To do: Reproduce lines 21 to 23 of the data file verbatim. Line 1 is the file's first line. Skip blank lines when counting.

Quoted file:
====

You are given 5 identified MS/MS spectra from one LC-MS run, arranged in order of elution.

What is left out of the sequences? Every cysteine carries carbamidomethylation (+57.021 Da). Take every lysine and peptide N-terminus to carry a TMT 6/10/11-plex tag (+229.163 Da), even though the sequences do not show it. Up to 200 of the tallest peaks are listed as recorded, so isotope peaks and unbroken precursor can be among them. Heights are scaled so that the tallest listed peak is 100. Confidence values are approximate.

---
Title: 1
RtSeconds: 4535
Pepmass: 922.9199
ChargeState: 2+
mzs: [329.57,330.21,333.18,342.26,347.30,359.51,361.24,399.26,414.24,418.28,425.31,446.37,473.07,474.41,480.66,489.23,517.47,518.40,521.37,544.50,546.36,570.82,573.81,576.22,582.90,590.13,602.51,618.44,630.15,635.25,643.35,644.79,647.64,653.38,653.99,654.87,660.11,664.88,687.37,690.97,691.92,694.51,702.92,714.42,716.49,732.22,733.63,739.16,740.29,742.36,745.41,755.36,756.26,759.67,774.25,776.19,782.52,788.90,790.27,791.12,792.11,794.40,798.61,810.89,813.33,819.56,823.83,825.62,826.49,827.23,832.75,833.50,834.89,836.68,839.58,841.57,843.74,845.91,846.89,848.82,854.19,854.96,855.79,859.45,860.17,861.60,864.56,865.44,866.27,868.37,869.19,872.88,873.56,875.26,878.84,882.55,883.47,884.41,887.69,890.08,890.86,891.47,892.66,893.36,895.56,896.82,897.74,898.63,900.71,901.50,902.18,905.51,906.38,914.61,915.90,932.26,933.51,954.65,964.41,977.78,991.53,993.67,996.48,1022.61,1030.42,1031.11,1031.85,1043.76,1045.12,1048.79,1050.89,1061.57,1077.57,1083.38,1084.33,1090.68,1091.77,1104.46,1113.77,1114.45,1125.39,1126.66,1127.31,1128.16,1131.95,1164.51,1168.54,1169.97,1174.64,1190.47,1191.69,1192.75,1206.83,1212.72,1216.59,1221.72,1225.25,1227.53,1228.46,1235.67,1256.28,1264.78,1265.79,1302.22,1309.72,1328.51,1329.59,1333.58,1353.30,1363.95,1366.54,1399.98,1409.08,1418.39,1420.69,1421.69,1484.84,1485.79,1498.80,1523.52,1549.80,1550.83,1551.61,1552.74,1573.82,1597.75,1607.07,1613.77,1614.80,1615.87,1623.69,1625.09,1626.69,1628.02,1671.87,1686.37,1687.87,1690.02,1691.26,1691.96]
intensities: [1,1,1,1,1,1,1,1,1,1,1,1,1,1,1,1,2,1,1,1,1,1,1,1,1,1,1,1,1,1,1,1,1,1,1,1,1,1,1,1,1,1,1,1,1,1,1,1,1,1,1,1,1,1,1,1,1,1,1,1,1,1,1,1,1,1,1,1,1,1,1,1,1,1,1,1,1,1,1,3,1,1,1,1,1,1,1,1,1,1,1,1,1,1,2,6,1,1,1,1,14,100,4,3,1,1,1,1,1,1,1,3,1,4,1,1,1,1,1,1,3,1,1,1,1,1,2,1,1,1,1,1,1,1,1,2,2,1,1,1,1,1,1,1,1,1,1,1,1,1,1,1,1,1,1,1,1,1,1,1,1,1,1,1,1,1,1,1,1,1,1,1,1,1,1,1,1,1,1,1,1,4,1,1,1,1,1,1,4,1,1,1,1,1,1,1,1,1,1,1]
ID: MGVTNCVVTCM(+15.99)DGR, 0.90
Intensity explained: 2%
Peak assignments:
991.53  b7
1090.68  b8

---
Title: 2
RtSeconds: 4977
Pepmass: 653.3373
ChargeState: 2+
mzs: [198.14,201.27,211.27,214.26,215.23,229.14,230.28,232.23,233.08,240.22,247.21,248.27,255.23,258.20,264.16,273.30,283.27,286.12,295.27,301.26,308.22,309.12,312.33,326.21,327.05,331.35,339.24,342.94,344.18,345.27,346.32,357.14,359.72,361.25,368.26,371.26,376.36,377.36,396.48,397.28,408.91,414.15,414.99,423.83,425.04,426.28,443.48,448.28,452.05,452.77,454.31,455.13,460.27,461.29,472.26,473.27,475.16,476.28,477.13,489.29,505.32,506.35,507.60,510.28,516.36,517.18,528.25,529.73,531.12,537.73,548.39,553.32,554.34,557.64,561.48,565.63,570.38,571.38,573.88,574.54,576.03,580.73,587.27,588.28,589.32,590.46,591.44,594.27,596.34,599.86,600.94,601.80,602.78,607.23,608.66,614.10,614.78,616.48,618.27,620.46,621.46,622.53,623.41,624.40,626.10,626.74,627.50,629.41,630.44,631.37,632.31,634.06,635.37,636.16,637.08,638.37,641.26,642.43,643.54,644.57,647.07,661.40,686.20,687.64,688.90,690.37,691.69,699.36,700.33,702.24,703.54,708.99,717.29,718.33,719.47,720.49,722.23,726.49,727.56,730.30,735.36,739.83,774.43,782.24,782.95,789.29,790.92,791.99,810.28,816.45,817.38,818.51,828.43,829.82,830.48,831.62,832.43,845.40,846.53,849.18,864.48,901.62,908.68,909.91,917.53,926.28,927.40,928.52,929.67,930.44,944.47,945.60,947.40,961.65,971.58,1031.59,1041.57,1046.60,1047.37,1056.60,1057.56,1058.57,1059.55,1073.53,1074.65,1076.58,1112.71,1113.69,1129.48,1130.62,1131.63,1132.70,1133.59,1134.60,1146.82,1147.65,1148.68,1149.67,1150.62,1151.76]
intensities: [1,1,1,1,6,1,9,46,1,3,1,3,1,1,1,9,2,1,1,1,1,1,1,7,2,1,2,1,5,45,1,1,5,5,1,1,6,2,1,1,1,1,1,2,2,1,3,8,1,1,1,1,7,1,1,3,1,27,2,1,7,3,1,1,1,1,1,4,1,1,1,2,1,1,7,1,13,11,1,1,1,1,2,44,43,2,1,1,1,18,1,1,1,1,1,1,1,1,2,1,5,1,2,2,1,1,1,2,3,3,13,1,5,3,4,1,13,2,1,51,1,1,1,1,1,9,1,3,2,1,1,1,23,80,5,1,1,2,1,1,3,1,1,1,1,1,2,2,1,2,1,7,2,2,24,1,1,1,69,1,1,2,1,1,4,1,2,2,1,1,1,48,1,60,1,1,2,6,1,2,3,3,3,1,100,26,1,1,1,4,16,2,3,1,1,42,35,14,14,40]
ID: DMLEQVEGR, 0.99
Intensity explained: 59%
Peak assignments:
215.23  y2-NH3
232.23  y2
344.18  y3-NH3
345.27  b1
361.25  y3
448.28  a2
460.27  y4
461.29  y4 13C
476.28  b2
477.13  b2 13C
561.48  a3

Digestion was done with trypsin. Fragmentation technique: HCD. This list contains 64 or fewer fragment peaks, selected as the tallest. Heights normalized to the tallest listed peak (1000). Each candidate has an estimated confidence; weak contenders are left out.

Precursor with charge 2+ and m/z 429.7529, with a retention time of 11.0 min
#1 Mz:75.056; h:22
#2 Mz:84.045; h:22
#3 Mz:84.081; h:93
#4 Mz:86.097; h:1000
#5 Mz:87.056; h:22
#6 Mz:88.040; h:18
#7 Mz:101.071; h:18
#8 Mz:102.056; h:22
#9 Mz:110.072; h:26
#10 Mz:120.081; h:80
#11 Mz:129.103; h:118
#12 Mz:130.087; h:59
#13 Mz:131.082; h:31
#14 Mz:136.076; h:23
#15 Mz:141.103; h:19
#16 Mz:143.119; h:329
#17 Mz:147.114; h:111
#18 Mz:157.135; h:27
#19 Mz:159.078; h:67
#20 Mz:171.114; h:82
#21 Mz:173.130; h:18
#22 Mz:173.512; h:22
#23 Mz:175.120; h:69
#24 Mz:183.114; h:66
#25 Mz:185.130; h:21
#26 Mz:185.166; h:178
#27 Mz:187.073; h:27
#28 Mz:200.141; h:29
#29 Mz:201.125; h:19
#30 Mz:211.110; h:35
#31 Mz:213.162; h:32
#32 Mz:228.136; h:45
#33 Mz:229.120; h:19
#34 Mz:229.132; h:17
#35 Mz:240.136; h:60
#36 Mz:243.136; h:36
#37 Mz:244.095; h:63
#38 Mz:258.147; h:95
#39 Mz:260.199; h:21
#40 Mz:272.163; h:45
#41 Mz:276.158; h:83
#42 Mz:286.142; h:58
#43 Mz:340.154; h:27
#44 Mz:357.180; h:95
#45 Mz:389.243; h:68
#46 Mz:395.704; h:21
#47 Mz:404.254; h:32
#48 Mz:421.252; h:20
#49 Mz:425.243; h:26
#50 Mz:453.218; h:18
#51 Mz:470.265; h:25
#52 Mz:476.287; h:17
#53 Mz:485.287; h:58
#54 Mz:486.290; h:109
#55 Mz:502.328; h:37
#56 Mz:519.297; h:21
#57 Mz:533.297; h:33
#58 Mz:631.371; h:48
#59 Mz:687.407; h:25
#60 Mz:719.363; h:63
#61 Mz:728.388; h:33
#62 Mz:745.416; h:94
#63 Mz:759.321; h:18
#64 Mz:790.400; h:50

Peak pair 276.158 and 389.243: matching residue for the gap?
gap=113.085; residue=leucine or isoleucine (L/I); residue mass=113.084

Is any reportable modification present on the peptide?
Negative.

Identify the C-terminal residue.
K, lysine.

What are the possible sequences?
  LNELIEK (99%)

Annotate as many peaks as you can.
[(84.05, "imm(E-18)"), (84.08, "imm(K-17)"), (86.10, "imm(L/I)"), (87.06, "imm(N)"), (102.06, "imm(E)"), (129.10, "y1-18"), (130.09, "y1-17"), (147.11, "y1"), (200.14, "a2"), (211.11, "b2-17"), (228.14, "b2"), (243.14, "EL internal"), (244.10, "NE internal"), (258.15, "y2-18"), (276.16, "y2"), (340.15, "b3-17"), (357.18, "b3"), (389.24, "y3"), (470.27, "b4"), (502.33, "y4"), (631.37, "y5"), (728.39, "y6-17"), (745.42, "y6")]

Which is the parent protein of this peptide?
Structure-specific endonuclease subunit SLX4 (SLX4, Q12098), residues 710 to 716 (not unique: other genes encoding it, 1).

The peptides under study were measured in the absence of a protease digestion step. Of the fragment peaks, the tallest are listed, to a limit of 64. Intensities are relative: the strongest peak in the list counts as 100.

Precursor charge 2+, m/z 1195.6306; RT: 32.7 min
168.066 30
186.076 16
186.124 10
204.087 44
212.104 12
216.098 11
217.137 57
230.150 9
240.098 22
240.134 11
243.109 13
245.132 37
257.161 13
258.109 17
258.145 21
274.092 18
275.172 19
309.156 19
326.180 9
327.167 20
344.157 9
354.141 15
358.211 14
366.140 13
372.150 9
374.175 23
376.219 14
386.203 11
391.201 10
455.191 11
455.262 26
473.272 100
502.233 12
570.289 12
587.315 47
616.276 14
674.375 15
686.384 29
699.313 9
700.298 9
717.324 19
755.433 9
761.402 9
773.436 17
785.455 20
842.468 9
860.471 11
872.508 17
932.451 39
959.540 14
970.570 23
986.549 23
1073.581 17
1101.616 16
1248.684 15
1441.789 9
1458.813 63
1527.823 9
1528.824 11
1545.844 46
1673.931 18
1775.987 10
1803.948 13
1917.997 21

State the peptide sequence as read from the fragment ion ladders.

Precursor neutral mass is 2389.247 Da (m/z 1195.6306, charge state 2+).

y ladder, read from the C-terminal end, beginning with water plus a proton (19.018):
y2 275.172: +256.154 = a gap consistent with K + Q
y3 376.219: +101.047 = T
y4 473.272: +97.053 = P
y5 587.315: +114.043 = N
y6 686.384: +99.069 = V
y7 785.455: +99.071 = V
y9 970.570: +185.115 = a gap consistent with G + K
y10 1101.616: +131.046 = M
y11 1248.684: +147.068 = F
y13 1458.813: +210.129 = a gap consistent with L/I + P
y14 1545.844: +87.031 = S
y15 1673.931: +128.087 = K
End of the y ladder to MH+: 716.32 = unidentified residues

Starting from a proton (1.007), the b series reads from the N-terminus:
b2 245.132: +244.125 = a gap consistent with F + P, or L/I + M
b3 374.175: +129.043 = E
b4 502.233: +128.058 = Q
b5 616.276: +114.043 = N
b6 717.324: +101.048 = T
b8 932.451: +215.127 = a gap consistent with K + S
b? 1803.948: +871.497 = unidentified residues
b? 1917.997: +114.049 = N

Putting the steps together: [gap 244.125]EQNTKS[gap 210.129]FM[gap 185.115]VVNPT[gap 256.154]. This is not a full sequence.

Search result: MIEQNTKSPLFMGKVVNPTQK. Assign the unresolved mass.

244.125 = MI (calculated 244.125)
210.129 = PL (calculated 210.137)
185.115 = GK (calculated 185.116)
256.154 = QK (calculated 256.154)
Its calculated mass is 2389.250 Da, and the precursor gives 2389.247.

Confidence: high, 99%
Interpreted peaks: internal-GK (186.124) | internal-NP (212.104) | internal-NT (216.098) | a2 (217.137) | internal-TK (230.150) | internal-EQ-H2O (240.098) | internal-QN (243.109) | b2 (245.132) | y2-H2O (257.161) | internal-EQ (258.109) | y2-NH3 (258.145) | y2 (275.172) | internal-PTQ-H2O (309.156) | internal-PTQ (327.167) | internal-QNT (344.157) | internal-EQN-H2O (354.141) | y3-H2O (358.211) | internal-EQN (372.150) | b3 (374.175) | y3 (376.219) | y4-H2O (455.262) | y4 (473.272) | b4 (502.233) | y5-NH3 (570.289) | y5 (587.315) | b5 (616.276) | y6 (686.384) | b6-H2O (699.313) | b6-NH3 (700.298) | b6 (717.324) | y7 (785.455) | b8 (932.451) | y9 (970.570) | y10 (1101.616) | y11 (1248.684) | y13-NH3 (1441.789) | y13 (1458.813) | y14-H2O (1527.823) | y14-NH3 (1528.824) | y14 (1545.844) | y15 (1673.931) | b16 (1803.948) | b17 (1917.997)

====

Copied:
intensities: [1,1,1,1,6,1,9,46,1,3,1,3,1,1,1,9,2,1,1,1,1,1,1,7,2,1,2,1,5,45,1,1,5,5,1,1,6,2,1,1,1,1,1,2,2,1,3,8,1,1,1,1,7,1,1,3,1,27,2,1,7,3,1,1,1,1,1,4,1,1,1,2,1,1,7,1,13,11,1,1,1,1,2,44,43,2,1,1,1,18,1,1,1,1,1,1,1,1,2,1,5,1,2,2,1,1,1,2,3,3,13,1,5,3,4,1,13,2,1,51,1,1,1,1,1,9,1,3,2,1,1,1,23,80,5,1,1,2,1,1,3,1,1,1,1,1,2,2,1,2,1,7,2,2,24,1,1,1,69,1,1,2,1,1,4,1,2,2,1,1,1,48,1,60,1,1,2,6,1,2,3,3,3,1,100,26,1,1,1,4,16,2,3,1,1,42,35,14,14,40]
ID: DMLEQVEGR, 0.99
Intensity explained: 59%